American Men’s Hidden Crisis: They Need More Friends!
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Of all people in America, adult, white, heterosexual men have the fewest friends. Moreover, the friendships they have, if they’re with other men, provide less emotional support and involve lower levels of self-disclosure and trust than other types of friendships. When men get together, they’re more likely to do stuff than have a conversation. Friendship scholar Geoffrey Greif calls these “shoulder-to-shoulder” friendships, contrasting them to the “face-to-face” friendships that many women enjoy. If a man does have a confidant, three-quartersof the time it’s a woman, and there’s a good chance she’s his wife or girlfriend.
When I first began researching this topic I thought, surely this is too stereotypical to be true. Or, if it is true, I wondered, perhaps the research is biased in favor of female-type friendships. In other words, maybe we’re measuring male friendships with a female yardstick. It’s possible that men don’t want as many or the same kinds of friendships as women.
But they do. When asked about what they desire from their friendships, men are just as likely as women to say that they want intimacy. And, just like women, their satisfaction with their friendships is strongly correlated with the level of self-disclosure. Moreover, when asked to describe what they mean by intimacy, men say the same thing as women: emotional support, disclosure and having someone to take care of them.
Men desire the same level and type of intimacy in their friendships as women, but they aren’t getting it.
n an effort to understand why men’s friendships are less intimate than women’s, psychologist Niobe Way interviewed boys about their friendships in each year of high school. She found that younger boys spoke eloquently about their love for and dependence on their male friends. In fact, research shows that boys are just as likely as girls to disclose personal feelings to their same-sex friends and they are just as talented at being able to sense their friends’ emotional states.
But, at about age 15 to 16 — right at the same age that the suicide rate of boys increases to four times the rate of girls — boys start reporting that they don’t have friends and don’t need them. Because Way interviewed young men across each year of high school, she was able to document this shift. One boy, Justin, said this in his first year, when he was 15:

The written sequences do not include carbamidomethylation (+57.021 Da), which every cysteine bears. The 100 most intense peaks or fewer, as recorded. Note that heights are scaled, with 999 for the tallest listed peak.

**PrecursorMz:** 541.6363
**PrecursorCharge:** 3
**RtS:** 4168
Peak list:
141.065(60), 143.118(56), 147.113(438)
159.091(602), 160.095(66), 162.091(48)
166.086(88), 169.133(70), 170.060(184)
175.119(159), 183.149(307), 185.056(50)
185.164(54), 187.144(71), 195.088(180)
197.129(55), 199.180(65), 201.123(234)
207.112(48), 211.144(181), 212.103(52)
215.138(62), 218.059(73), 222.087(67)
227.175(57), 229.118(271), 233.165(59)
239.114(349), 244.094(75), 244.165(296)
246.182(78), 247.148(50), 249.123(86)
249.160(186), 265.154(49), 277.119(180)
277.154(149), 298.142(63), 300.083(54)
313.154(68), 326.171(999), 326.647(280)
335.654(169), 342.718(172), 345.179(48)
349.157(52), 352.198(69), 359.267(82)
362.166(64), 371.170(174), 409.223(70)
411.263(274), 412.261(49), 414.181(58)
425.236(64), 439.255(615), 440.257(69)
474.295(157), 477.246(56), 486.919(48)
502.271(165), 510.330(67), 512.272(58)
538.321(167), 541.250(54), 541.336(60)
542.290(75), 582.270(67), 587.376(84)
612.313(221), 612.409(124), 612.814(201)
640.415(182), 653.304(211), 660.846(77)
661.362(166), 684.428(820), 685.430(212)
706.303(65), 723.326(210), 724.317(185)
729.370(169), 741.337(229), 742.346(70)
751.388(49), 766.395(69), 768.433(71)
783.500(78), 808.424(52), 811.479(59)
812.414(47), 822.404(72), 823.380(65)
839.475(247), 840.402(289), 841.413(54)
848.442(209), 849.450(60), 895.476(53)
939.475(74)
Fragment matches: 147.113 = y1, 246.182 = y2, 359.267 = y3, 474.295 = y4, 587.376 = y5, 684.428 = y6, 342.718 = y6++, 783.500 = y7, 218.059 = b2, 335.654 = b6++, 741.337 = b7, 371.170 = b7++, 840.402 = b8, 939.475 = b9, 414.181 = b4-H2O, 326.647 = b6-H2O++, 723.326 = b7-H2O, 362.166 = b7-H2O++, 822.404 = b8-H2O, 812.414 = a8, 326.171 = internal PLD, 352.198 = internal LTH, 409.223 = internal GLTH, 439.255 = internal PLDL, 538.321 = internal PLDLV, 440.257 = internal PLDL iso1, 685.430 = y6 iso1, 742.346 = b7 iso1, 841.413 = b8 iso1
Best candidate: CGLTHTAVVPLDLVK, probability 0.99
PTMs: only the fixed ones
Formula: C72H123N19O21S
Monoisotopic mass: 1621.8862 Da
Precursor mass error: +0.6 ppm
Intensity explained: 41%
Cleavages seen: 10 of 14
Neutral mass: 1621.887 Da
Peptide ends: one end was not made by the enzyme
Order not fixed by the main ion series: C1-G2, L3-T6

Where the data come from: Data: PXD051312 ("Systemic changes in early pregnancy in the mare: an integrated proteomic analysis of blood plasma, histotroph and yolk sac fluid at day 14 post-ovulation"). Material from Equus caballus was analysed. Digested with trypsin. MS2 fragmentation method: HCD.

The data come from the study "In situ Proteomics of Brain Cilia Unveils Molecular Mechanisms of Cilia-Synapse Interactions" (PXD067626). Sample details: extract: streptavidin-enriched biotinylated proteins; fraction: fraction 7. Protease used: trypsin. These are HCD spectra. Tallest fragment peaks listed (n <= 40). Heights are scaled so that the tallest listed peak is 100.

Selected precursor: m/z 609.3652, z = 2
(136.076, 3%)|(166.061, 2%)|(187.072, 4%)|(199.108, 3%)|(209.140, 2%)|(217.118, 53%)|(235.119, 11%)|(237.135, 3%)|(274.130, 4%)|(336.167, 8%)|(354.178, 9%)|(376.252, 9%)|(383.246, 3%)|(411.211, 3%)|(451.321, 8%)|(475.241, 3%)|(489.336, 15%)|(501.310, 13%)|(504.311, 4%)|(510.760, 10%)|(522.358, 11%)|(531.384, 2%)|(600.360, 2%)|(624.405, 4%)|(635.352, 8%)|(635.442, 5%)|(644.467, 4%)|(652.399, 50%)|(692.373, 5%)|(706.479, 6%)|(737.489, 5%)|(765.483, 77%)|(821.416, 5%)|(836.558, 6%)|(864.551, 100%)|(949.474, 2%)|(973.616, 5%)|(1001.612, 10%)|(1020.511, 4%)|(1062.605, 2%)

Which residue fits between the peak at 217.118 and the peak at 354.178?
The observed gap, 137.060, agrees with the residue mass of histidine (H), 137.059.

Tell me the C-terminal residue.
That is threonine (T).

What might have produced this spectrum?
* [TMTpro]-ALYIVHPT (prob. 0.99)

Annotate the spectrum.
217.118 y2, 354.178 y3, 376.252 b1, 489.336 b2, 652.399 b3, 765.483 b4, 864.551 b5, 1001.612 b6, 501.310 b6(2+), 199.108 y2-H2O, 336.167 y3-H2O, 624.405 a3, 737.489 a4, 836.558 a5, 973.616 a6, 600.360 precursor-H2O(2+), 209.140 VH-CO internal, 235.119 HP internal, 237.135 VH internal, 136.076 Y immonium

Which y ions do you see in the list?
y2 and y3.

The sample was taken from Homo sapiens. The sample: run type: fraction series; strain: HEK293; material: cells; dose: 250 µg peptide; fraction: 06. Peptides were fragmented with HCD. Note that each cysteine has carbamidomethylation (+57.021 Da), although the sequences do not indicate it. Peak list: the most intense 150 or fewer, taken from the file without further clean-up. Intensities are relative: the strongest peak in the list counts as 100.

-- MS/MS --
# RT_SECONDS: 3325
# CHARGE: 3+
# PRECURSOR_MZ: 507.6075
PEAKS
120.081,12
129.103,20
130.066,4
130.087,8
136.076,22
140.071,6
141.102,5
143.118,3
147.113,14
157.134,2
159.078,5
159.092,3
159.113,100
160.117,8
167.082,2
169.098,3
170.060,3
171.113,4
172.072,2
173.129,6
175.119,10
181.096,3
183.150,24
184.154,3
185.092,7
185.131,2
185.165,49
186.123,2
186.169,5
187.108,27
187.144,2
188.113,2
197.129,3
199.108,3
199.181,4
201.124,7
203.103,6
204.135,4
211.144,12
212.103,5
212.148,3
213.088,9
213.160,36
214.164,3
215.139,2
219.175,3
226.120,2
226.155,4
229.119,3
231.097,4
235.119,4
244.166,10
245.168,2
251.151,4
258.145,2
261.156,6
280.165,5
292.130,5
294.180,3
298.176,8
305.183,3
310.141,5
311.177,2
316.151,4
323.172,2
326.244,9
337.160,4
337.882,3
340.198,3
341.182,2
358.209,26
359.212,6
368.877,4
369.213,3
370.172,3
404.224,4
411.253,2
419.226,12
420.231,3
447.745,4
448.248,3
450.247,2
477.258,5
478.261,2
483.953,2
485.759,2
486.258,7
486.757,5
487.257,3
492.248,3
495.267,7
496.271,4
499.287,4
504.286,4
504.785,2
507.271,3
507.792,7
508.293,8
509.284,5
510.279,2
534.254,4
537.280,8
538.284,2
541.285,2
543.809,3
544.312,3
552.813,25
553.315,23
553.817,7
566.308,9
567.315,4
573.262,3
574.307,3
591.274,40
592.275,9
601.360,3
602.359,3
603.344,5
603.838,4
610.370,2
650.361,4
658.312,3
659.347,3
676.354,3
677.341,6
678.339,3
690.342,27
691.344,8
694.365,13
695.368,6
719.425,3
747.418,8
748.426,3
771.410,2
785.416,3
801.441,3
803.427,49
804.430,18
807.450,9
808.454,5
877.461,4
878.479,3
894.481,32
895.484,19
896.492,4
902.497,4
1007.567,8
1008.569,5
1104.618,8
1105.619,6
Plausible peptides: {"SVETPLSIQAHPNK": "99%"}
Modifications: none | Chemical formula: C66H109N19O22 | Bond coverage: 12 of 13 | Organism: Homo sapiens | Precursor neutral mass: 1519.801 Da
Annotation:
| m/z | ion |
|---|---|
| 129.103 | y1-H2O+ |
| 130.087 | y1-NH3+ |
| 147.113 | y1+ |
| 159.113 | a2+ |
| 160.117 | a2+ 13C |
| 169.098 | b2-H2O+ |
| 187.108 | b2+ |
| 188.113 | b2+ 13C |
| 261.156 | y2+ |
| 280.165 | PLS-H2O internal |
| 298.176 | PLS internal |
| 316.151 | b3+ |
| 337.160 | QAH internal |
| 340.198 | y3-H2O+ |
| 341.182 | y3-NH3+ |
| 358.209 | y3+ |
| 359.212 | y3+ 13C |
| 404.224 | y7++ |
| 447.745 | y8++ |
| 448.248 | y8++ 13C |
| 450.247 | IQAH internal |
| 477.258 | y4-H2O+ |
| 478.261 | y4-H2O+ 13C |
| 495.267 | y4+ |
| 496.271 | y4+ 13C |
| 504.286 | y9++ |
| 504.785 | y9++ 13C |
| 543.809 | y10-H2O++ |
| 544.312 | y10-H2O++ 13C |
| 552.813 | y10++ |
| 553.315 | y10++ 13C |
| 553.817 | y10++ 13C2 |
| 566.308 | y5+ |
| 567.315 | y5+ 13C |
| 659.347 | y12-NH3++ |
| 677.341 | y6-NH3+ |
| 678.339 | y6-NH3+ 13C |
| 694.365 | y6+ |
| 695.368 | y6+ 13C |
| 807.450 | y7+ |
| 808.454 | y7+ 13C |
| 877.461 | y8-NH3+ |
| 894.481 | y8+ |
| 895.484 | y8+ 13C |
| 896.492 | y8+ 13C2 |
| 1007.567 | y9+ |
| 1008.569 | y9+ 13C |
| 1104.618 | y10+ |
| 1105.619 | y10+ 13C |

[My best friend and I] love each other… that’s it… you have this thing that is deep, so deep, it’s within you, you can’t explain it. It’s just a thing that you know that person is that person… I guess in life, sometimes two people can really, really understand each other and really have a trust, respect and love for each other.
By his senior year, however, this is what he had to say about friendship:
[My friend and I] we mostly joke around. It’s not like really anything serious or whatever… I don’t talk to nobody about serious stuff… I don’t talk to nobody. I don’t share my feelings really. Not that kind of person or whatever… It’s just something that I don’t do.
During these years, young men are learning what it means to be a “real man.” The #1 rule: avoid everything feminine. Notice that a surprising number of insults that we fling at men are actually synonyms for or references to femininity. Calling male athletes “girls,” “women” and “ladies” is a central part of motivation in sports. Consider also slurs like “bitch” and “pussy,” which obviously reference women, but also “fag” (which on the face of it is about sexual orientation, but can also be a derogatory term for men who act feminine) and “cocksucker” (literally a term for people who sexually service men). This, by the way, is where the ubiquitous slur “you suck” comes from; it’s an insult that means you give men blow jobs.